Parenting practices and child temperament were investigated using the questionnaire method. Parent perceptions of toddlers’ social wariness and shyness at 2 years old predicted their preferences for socialisation strategies at 4 years old (Rubin, Nelson Hastings & Asendorpf, 1993). Observations of child-parent interactions were also recorded. It seemed that those parents perceiving their children to be shy, somewhat limited their child’s opportunities for independence. This was more evident in those parents that were more anxious. Such parenting styles could make it more difficult for self-regulation to develop and for potential interactions with other children to take place. Those children less capable of self-regulation at an early age may develop independent feeding skills later than others for example, which would probably negatively affect temperament with more irritability occurring during meal times. So not only are parenting styles an influence on temperament, parents’ perceptions of their child’s abilities and temperament (inclusive of the factors defined by Rothbart, 1998) and how this affects their child-rearing is also extremely relevant. As parent perceptions were being studied, the questionnaire method used is quite fitting. Despite this, we should take into account social desirability bias and demand characteristics potentially affecting validity. For example, parents may be unwilling to convey their children as shy due to partaking in psychological research.

Studies on twins have been carried out in attempt to determine whether biological or environmental factors attribute to a child’s temperament. Spinath & Angleitner (1998) collected separate mother and father ratings on 354 monozygotic and dizygotic twins ranging from ages 2-14. The twins’ Emotionality, Activity, Sociability and Shyness were also assessed using the EAS Temperament Survey (Buss & Plomin, 1984, as cited in Spinath & Angleitner, 1998). On all EAS dimensions, except “Emotionality”, dizygotic twins showed negative or near-zero correlations and the similarities between monozygotic twins were more than half those held by dizygotic twins. As dizygotic twins are expected to experience similar environmental stimulation, it seems that the much stronger correlations between monozygotic twins’ similarities would arguably be explained by their genetic similarity. Related findings seem to be obtained in further behavioural genetics research (Kimberly & Saudino, 2005) which supports the importance of innate characteristics in temperament. Nevertheless, we cannot be sure whether parents’ ratings were affected by demand characteristics and therefore, the validity of the similarity ratings made between the twin pairs. It could even be argued that similarities were rated on “perceived zygosity” – that is to say, perhaps parents and rating family members perceived more similarities between monozygotic twins because of their physical similarities. Experimental methods would conceivably be more useful for identifying the genetic factors contributory to temperament, but familial observations over time may well be more valid, naturalistic observations of child temperament and similarities. Although such research may suggest that the greater monozygotic correlations support the importance of biology in child temperament, results do not explain how relevant it is and certainly does not definitively give evidence for the nature or nurture debate. For more clarity, it seems that a combination of methods should be used to explore the dimensions of temperament. Perhaps teacher ratings could have been used in addition to parent and family member ratings alone. Exploring more “within-family” differences (Kimberly & Saudino, 2005) to account for differential treatment of children within the same family, for example, offers more insight to why different family member’s temperament can vary across a whole range of behaviour.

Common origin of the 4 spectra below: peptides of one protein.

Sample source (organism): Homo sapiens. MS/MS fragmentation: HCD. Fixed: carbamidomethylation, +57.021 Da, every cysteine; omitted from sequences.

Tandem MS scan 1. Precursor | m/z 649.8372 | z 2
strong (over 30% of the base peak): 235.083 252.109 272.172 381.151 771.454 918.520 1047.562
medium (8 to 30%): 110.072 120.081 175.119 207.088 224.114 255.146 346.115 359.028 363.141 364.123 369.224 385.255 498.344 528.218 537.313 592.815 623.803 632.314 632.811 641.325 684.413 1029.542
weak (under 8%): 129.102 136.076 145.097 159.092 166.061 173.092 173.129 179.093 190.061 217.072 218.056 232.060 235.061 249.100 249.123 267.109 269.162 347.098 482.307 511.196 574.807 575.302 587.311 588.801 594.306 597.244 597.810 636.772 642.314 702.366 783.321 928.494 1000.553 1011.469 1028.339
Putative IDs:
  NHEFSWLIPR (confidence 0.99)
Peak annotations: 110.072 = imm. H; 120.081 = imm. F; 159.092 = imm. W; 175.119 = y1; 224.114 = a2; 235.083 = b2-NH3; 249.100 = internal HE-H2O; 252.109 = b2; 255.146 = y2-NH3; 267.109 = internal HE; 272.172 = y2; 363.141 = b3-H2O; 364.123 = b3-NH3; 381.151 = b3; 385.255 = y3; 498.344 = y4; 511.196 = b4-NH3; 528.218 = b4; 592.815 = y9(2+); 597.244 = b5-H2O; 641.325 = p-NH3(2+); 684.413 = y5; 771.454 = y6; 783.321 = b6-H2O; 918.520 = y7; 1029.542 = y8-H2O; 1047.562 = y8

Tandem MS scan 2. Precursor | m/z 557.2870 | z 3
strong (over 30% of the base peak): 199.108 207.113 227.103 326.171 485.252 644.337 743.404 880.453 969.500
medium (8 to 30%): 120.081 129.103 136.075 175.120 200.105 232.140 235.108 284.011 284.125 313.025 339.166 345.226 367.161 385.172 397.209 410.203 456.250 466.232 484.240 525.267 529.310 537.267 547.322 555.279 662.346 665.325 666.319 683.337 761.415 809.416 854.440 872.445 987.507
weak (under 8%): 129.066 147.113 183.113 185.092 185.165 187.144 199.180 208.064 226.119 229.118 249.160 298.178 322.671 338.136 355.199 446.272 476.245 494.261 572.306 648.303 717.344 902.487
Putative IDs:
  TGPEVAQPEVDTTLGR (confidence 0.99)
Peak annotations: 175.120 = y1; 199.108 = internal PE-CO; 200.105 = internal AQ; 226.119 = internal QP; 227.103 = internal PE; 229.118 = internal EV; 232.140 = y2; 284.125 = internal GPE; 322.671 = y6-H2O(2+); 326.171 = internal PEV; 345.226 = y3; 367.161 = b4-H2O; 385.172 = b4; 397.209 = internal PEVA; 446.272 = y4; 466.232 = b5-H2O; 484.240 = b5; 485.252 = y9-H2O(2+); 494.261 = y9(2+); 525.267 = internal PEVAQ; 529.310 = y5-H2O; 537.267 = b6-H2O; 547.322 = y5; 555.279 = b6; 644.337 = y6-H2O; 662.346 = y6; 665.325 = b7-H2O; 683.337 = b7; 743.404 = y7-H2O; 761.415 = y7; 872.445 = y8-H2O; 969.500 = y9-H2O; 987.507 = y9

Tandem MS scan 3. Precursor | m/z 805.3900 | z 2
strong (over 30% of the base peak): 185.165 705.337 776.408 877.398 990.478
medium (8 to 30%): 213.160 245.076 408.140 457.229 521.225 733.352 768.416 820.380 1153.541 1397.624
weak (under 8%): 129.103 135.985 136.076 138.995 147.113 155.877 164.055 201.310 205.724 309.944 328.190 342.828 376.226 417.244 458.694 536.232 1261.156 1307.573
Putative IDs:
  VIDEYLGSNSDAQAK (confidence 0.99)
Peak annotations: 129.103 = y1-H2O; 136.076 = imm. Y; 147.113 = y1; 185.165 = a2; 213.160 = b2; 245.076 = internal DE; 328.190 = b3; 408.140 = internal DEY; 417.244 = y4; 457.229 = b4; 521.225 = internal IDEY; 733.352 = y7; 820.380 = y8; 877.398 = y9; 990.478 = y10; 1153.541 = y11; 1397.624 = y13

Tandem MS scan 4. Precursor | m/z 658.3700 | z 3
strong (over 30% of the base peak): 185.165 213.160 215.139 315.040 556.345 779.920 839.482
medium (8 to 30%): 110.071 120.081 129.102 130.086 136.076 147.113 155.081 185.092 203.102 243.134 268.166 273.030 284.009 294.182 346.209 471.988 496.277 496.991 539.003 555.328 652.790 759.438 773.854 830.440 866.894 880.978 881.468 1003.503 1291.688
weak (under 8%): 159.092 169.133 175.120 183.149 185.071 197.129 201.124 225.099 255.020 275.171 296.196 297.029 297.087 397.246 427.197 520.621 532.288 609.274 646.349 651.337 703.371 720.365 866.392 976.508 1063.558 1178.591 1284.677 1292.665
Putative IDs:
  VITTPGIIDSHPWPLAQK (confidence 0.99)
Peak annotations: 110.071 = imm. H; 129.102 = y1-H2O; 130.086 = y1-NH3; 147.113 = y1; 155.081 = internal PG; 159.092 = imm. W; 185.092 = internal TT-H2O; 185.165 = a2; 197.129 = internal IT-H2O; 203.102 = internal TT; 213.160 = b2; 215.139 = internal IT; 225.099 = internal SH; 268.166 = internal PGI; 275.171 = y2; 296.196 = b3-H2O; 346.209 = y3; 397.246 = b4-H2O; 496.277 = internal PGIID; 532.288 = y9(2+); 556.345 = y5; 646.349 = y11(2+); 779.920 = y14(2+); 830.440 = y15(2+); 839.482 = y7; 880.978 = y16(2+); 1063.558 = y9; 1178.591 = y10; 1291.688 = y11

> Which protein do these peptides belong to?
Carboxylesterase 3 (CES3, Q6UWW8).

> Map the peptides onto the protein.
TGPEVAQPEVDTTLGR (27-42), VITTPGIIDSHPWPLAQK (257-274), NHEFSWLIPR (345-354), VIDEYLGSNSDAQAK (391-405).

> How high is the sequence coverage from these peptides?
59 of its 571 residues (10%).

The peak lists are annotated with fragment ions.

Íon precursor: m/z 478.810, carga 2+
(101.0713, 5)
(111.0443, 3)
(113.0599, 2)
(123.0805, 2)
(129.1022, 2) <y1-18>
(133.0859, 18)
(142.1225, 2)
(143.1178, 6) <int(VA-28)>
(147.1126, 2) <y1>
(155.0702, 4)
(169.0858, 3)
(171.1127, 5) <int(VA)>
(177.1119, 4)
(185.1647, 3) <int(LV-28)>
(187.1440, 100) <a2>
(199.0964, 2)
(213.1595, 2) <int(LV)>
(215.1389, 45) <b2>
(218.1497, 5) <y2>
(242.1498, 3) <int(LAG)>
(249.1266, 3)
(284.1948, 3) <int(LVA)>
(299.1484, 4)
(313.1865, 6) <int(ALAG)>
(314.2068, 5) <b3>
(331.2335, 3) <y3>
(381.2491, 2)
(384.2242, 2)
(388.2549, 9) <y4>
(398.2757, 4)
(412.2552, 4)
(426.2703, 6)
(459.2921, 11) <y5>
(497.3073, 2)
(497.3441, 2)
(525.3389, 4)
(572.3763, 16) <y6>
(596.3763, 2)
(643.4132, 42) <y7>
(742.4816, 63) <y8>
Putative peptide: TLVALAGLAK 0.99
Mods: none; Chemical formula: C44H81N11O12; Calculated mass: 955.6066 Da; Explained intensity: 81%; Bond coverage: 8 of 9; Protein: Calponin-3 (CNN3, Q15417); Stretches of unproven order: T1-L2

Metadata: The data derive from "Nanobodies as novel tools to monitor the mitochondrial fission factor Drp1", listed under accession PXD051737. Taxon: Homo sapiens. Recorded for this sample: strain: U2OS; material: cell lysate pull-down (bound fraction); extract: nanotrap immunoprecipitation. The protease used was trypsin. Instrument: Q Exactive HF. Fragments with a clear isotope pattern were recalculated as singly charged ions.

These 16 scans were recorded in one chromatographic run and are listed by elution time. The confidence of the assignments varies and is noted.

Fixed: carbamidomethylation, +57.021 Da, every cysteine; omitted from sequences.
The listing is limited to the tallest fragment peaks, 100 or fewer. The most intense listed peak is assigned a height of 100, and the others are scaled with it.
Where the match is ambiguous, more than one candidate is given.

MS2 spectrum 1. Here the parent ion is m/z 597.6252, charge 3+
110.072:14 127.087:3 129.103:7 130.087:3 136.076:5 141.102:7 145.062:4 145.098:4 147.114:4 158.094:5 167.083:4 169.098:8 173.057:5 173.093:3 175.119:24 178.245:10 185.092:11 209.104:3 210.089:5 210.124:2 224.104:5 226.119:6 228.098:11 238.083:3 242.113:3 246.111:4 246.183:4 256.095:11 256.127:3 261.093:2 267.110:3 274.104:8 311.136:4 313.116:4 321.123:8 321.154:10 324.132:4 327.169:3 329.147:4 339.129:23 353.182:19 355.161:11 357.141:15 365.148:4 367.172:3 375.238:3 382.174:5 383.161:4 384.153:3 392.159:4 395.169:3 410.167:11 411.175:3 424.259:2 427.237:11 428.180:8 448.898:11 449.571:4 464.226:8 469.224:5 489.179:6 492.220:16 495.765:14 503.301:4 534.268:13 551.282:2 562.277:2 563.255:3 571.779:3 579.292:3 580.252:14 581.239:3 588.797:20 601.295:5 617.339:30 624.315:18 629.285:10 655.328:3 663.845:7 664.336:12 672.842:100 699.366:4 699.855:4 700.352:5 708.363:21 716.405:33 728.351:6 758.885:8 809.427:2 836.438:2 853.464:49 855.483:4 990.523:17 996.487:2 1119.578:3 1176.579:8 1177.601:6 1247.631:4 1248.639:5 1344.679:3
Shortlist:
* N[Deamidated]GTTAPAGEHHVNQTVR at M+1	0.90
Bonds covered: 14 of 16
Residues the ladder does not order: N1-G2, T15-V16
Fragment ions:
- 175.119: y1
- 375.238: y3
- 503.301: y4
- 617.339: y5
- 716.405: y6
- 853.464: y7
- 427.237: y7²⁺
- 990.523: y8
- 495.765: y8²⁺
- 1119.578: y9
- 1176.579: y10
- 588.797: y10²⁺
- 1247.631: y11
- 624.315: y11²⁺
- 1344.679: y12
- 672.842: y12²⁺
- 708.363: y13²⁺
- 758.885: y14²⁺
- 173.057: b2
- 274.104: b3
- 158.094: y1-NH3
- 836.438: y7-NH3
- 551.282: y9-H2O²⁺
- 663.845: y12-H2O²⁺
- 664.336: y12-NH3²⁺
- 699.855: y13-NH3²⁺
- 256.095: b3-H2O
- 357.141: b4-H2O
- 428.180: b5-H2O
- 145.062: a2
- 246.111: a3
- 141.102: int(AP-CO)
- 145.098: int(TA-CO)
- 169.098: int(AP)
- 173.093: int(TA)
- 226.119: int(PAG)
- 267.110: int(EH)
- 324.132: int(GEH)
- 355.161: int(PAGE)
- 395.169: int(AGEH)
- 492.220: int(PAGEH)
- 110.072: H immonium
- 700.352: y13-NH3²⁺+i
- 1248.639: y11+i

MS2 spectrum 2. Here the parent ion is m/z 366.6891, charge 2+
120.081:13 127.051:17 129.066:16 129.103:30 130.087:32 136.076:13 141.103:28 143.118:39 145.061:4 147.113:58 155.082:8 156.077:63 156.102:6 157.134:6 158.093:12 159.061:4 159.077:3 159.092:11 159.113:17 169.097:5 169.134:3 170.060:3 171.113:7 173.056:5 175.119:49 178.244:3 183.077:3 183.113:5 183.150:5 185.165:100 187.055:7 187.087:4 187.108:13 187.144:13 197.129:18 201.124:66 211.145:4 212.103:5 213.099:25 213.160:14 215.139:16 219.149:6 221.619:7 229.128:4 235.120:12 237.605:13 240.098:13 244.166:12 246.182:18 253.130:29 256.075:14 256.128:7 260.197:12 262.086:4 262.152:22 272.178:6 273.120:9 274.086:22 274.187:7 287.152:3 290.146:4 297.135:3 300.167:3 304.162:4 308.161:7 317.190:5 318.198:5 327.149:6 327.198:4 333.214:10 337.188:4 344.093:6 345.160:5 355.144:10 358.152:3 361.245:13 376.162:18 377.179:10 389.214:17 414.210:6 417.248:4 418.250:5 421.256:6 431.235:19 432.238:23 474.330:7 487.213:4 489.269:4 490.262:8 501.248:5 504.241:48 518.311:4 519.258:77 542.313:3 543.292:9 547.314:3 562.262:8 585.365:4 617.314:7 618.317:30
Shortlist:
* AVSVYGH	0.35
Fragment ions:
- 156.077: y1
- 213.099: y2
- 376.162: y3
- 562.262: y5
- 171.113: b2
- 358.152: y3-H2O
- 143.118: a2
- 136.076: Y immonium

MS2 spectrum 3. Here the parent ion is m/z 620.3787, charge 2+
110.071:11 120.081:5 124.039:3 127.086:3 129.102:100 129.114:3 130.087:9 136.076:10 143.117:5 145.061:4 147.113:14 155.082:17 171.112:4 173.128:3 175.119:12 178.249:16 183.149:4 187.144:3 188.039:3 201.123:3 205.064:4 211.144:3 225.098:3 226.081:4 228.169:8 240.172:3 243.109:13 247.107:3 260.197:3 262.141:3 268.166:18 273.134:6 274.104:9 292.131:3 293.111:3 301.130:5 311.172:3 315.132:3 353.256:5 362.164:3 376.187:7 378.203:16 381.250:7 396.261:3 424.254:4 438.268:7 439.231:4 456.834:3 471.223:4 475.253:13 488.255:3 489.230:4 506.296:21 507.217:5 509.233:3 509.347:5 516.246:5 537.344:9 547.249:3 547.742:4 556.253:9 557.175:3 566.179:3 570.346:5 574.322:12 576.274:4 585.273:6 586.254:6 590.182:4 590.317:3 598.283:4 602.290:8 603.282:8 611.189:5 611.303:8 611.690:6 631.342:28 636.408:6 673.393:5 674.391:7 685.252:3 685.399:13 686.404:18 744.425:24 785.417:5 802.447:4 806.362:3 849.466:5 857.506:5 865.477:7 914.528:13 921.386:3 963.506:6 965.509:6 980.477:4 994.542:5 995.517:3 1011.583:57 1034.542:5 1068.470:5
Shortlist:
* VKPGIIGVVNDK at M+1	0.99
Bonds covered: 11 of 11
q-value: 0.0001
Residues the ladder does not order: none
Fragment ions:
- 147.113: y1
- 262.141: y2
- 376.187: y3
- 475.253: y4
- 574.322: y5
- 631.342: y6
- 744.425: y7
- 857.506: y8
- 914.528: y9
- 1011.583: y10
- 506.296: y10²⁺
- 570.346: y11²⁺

A greater understanding of the influences on child temperament has major practical implications. For example, certain teaching techniques may help “Difficult” children focus more in school and increase their productivity as a result. Biological influences are arguably less important, as it would imply that temperament is less changeable than a lot of research seems to suggest. For example, a child of “slow to warm up” temperament, whilst explicable by nature, could benefit greatly from practice of specifically identified socialisation skills. In addition, labelling children with certain temperaments could prove detrimental to their developing temperament during early years and being aware of this is exceptionally important.

To conclude, there is evidence to advocate both nature and nurture contributions to child temperament. Although there is significant evidence for biology’s role in temperament, there seems to be a general consensus that environmental factors are ultimately of higher importance, as human experiences and surroundings are so varied from person to person. To better understand child temperament, we should look at the interaction of such biological and environmental factors more closely rather than isolating them. A good example is portrayed by Chess & Alexander (1987, as cited in Roberta, 2009), where individual differences from birth are apparent, but, what marks a difference is how those innate characteristics are dealt with by parents, and the effect this will have on other social interactions and thus, how child temperament is developed early on in life.